The Centurion’s Choice

An Eagle's Honor Novella

by Sandra Schwab

The Centurions Choice - Sandra Schwab
Part of the Eagle's Honor series:
  • The Centurion's Choice
Editions:ePub: $ 2.99Kindle: $ 2.99

It's AD 178, and barbarian tribes once again threaten the borders of the Roman Empire. To make matters worse, Lucius' promotion in his auxiliary cohort has been denied, and instead the governor has appointed a moody, mean-tempered Roman to become the new centurion of the Septem Gallorum — and, incidentally, to trample all over Lucius' ambitions.

Tall and burly, Centurion Caius Florius Corvus might be way too good-looking for Lucius' peace of mind, but the man has also made it abundantly clear that he doesn't trust Lucius as his second in command. Yet as they are swept into war and each has to shoulder his responsibilities, a reluctant respect begins to grow between them, which soon grows into friendship — and, perhaps, more?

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Lucius got his first glimpse of the new centurion when the Cohors Septem Gallorum assembled in the hall of the principia, their headquarters building. The prefect stood on the dais, and right next to him was their new second centurion. He was a tall, burly man, built like an ox, with massive shoulders and chest, strong thighs, dark hair.

He didn’t look like a man who would go down on his knees for anybody. Nor bend over, for that matter.

One of those peculiarities of the Romans, who filled their cities with stone cocks and whose heroes had small dicks: you could fuck a man, but the Gods forbid you were the one who was being fucked! That inevitably meant giving yourself up to ridicule.

So, no. A man like the new centurion most certainly wouldn’t bend over for anybody.

Pity that.


Or perhaps not. For given the massive scowl the fellow was wearing, a man might rather try to pet Cerberus than attempt to dally with Centurion Caius Florius Corvus—however fuckable he might look.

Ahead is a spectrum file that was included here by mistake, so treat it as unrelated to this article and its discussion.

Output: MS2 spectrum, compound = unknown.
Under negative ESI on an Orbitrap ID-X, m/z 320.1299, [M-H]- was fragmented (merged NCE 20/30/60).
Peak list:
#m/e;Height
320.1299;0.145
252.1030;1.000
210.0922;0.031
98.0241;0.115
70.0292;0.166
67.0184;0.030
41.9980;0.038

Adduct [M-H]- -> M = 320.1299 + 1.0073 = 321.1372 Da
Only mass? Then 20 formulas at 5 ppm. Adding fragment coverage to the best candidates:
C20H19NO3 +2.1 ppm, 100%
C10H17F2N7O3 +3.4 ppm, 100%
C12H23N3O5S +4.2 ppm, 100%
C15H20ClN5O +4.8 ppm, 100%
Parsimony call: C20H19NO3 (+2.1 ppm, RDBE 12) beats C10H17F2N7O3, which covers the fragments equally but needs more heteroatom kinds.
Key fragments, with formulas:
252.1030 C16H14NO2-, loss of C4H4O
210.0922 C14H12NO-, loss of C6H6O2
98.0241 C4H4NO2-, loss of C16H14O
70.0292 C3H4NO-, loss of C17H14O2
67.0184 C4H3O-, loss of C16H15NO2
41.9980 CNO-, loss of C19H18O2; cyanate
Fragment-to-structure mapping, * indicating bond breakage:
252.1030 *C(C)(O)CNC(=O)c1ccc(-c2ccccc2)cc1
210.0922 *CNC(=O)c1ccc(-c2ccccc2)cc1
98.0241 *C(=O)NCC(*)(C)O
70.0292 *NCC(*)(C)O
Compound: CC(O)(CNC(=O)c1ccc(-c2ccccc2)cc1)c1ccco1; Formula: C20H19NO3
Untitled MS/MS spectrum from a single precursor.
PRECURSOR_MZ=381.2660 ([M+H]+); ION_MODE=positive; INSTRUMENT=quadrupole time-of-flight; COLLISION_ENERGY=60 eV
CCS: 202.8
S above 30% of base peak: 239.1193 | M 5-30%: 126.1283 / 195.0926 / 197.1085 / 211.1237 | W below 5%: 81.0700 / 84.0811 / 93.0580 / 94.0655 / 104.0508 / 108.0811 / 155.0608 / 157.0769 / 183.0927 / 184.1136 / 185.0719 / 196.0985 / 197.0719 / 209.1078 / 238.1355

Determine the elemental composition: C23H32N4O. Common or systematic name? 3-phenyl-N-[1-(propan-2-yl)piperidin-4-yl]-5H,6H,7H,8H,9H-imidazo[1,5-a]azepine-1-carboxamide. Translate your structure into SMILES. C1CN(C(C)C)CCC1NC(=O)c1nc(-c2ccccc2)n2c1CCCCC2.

Lucius bit his lip to suppress a snicker. The prefect wouldn’t appreciate any of his men entertaining any lascivious or insubordinate thoughts about the new centurion—especially not said centurion’s optio. Only a few days ago, Avitus had called Lucius into his office in the principia. He had glanced up from the tablets on his desk, his grey, bushy brows furrowed. “There you are, Satrius. I’m going to keep this short. I expect the new man will arrive any day now, and I expect that you’ll be able to keep the centuria in order. With this new war looming above us, I cannot have any dissent now among the cohort.” Avitus’ cool eyes had born into Lucius. “Do I make myself clear?”

“Absolutely, sir,” Lucius had said, his face blank. “There will be no problems.” Since Centurion Rava’s death, he had held the command of the centuria, and it would be his responsibility to make the transition to the new command as smooth as possible.

Avitus had sighed and rubbed his hand over his forehead. “Listen, Satrius. I know the men aren’t particularly happy about the situation, and I know you yourself had some hopes…”

“It doesn’t signify,” Lucius had said, his tone fairly expressionless. Of course, he had already heard the news: that the governor was sending them some guy from a bigwig Roman military family. The kind whose sons didn’t have to rise through the military ranks, but got a place in the centuriate straight away.